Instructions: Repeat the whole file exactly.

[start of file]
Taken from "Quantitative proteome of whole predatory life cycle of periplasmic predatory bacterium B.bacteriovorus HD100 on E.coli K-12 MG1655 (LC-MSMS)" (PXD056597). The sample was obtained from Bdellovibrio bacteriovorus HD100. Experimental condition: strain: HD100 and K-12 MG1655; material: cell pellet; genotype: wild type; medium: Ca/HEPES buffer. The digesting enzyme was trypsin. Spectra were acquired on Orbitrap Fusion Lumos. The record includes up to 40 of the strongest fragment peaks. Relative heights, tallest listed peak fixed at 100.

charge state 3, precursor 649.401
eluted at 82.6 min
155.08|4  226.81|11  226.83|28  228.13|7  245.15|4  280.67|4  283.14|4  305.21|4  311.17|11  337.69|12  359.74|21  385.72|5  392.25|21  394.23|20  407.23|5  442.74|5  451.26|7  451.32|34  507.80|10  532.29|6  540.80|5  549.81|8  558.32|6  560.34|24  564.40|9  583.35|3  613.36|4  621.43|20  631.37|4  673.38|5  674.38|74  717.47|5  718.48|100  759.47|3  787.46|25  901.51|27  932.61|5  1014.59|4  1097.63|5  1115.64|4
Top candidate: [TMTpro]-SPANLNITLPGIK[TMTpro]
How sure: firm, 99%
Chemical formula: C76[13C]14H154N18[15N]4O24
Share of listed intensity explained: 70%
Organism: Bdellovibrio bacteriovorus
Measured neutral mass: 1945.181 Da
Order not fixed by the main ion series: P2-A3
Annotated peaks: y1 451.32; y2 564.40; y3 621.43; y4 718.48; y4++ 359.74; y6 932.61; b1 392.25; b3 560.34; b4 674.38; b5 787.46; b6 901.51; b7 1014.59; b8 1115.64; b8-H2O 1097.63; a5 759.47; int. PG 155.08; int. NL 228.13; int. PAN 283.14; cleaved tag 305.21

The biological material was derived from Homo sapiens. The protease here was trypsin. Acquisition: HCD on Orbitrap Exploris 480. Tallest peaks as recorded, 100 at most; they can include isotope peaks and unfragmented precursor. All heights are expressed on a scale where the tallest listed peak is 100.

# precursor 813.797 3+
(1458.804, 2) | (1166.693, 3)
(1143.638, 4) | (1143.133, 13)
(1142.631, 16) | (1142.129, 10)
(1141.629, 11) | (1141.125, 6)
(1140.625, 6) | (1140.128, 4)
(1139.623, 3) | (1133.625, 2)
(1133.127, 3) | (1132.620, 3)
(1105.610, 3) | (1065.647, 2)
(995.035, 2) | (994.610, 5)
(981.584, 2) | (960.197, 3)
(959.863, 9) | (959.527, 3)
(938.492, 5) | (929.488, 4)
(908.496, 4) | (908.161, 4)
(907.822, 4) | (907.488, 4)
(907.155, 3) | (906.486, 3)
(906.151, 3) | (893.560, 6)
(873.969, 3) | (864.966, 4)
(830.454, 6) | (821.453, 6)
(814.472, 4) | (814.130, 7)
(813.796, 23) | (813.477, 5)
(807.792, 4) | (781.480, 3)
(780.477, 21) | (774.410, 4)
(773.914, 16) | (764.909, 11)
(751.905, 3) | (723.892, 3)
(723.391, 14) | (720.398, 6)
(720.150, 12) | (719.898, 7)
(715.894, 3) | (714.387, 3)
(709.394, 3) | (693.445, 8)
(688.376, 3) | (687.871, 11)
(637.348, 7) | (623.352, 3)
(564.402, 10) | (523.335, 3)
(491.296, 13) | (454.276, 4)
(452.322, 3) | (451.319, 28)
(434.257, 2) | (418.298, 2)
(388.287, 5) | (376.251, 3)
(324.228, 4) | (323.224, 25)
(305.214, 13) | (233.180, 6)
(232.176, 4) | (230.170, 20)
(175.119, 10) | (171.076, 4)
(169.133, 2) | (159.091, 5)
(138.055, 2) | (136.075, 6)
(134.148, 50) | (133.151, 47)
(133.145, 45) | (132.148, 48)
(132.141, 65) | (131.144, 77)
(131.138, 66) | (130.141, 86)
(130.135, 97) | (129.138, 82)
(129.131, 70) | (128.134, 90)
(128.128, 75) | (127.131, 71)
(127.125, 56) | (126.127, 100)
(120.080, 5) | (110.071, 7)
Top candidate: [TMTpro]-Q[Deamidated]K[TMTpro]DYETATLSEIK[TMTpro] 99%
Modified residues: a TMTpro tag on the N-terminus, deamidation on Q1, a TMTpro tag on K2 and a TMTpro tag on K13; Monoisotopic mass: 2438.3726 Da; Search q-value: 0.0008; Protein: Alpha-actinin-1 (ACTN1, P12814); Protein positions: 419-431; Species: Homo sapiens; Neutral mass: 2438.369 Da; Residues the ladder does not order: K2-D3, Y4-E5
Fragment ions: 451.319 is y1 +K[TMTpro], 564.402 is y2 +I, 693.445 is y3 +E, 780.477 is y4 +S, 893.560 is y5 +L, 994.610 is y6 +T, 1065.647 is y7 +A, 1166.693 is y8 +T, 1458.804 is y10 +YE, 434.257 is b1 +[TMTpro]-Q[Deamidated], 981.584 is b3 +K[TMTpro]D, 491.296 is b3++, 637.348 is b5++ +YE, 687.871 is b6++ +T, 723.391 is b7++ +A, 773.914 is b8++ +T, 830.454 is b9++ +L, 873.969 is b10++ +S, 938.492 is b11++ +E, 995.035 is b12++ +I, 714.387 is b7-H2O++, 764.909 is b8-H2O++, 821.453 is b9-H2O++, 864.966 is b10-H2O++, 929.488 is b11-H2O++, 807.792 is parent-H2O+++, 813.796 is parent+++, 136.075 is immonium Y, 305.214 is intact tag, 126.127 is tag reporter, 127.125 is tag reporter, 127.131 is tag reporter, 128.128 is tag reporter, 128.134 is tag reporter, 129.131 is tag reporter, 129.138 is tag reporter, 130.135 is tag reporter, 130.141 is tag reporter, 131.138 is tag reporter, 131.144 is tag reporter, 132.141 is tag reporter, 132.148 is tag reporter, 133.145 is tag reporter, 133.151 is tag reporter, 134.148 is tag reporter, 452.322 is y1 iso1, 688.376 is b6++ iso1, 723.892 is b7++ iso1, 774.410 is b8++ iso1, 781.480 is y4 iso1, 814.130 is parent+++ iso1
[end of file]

Taken from "Quantitative proteome of whole predatory life cycle of periplasmic predatory bacterium B.bacteriovorus HD100 on E.coli K-12 MG1655 (LC-MSMS)" (PXD056597). The sample was obtained from Bdellovibrio bacteriovorus HD100. Experimental condition: strain: HD100 and K-12 MG1655; material: cell pellet; genotype: wild type; medium: Ca/HEPES buffer. The digesting enzyme was trypsin. Spectra were acquired on Orbitrap Fusion Lumos. The record includes up to 40 of the strongest fragment peaks. Relative heights, tallest listed peak fixed at 100.

charge state 3, precursor 649.401
eluted at 82.6 min
155.08|4  226.81|11  226.83|28  228.13|7  245.15|4  280.67|4  283.14|4  305.21|4  311.17|11  337.69|12  359.74|21  385.72|5  392.25|21  394.23|20  407.23|5  442.74|5  451.26|7  451.32|34  507.80|10  532.29|6  540.80|5  549.81|8  558.32|6  560.34|24  564.40|9  583.35|3  613.36|4  621.43|20  631.37|4  673.38|5  674.38|74  717.47|5  718.48|100  759.47|3  787.46|25  901.51|27  932.61|5  1014.59|4  1097.63|5  1115.64|4
Top candidate: [TMTpro]-SPANLNITLPGIK[TMTpro]
How sure: firm, 99%
Chemical formula: C76[13C]14H154N18[15N]4O24
Share of listed intensity explained: 70%
Organism: Bdellovibrio bacteriovorus
Measured neutral mass: 1945.181 Da
Order not fixed by the main ion series: P2-A3
Annotated peaks: y1 451.32; y2 564.40; y3 621.43; y4 718.48; y4++ 359.74; y6 932.61; b1 392.25; b3 560.34; b4 674.38; b5 787.46; b6 901.51; b7 1014.59; b8 1115.64; b8-H2O 1097.63; a5 759.47; int. PG 155.08; int. NL 228.13; int. PAN 283.14; cleaved tag 305.21

The biological material was derived from Homo sapiens. The protease here was trypsin. Acquisition: HCD on Orbitrap Exploris 480. Tallest peaks as recorded, 100 at most; they can include isotope peaks and unfragmented precursor. All heights are expressed on a scale where the tallest listed peak is 100.

# precursor 813.797 3+
(1458.804, 2) | (1166.693, 3)
(1143.638, 4) | (1143.133, 13)
(1142.631, 16) | (1142.129, 10)
(1141.629, 11) | (1141.125, 6)
(1140.625, 6) | (1140.128, 4)
(1139.623, 3) | (1133.625, 2)
(1133.127, 3) | (1132.620, 3)
(1105.610, 3) | (1065.647, 2)
(995.035, 2) | (994.610, 5)
(981.584, 2) | (960.197, 3)
(959.863, 9) | (959.527, 3)
(938.492, 5) | (929.488, 4)
(908.496, 4) | (908.161, 4)
(907.822, 4) | (907.488, 4)
(907.155, 3) | (906.486, 3)
(906.151, 3) | (893.560, 6)
(873.969, 3) | (864.966, 4)
(830.454, 6) | (821.453, 6)
(814.472, 4) | (814.130, 7)
(813.796, 23) | (813.477, 5)
(807.792, 4) | (781.480, 3)
(780.477, 21) | (774.410, 4)
(773.914, 16) | (764.909, 11)
(751.905, 3) | (723.892, 3)
(723.391, 14) | (720.398, 6)
(720.150, 12) | (719.898, 7)
(715.894, 3) | (714.387, 3)
(709.394, 3) | (693.445, 8)
(688.376, 3) | (687.871, 11)
(637.348, 7) | (623.352, 3)
(564.402, 10) | (523.335, 3)
(491.296, 13) | (454.276, 4)
(452.322, 3) | (451.319, 28)
(434.257, 2) | (418.298, 2)
(388.287, 5) | (376.251, 3)
(324.228, 4) | (323.224, 25)
(305.214, 13) | (233.180, 6)
(232.176, 4) | (230.170, 20)
(175.119, 10) | (171.076, 4)
(169.133, 2) | (159.091, 5)
(138.055, 2) | (136.075, 6)
(134.148, 50) | (133.151, 47)
(133.145, 45) | (132.148, 48)
(132.141, 65) | (131.144, 77)
(131.138, 66) | (130.141, 86)
(130.135, 97) | (129.138, 82)
(129.131, 70) | (128.134, 90)
(128.128, 75) | (127.131, 71)
(127.125, 56) | (126.127, 100)
(120.080, 5) | (110.071, 7)
Top candidate: [TMTpro]-Q[Deamidated]K[TMTpro]DYETATLSEIK[TMTpro] 99%
Modified residues: a TMTpro tag on the N-terminus, deamidation on Q1, a TMTpro tag on K2 and a TMTpro tag on K13; Monoisotopic mass: 2438.3726 Da; Search q-value: 0.0008; Protein: Alpha-actinin-1 (ACTN1, P12814); Protein positions: 419-431; Species: Homo sapiens; Neutral mass: 2438.369 Da; Residues the ladder does not order: K2-D3, Y4-E5
Fragment ions: 451.319 is y1 +K[TMTpro], 564.402 is y2 +I, 693.445 is y3 +E, 780.477 is y4 +S, 893.560 is y5 +L, 994.610 is y6 +T, 1065.647 is y7 +A, 1166.693 is y8 +T, 1458.804 is y10 +YE, 434.257 is b1 +[TMTpro]-Q[Deamidated], 981.584 is b3 +K[TMTpro]D, 491.296 is b3++, 637.348 is b5++ +YE, 687.871 is b6++ +T, 723.391 is b7++ +A, 773.914 is b8++ +T, 830.454 is b9++ +L, 873.969 is b10++ +S, 938.492 is b11++ +E, 995.035 is b12++ +I, 714.387 is b7-H2O++, 764.909 is b8-H2O++, 821.453 is b9-H2O++, 864.966 is b10-H2O++, 929.488 is b11-H2O++, 807.792 is parent-H2O+++, 813.796 is parent+++, 136.075 is immonium Y, 305.214 is intact tag, 126.127 is tag reporter, 127.125 is tag reporter, 127.131 is tag reporter, 128.128 is tag reporter, 128.134 is tag reporter, 129.131 is tag reporter, 129.138 is tag reporter, 130.135 is tag reporter, 130.141 is tag reporter, 131.138 is tag reporter, 131.144 is tag reporter, 132.141 is tag reporter, 132.148 is tag reporter, 133.145 is tag reporter, 133.151 is tag reporter, 134.148 is tag reporter, 452.322 is y1 iso1, 688.376 is b6++ iso1, 723.892 is b7++ iso1, 774.410 is b8++ iso1, 781.480 is y4 iso1, 814.130 is parent+++ iso1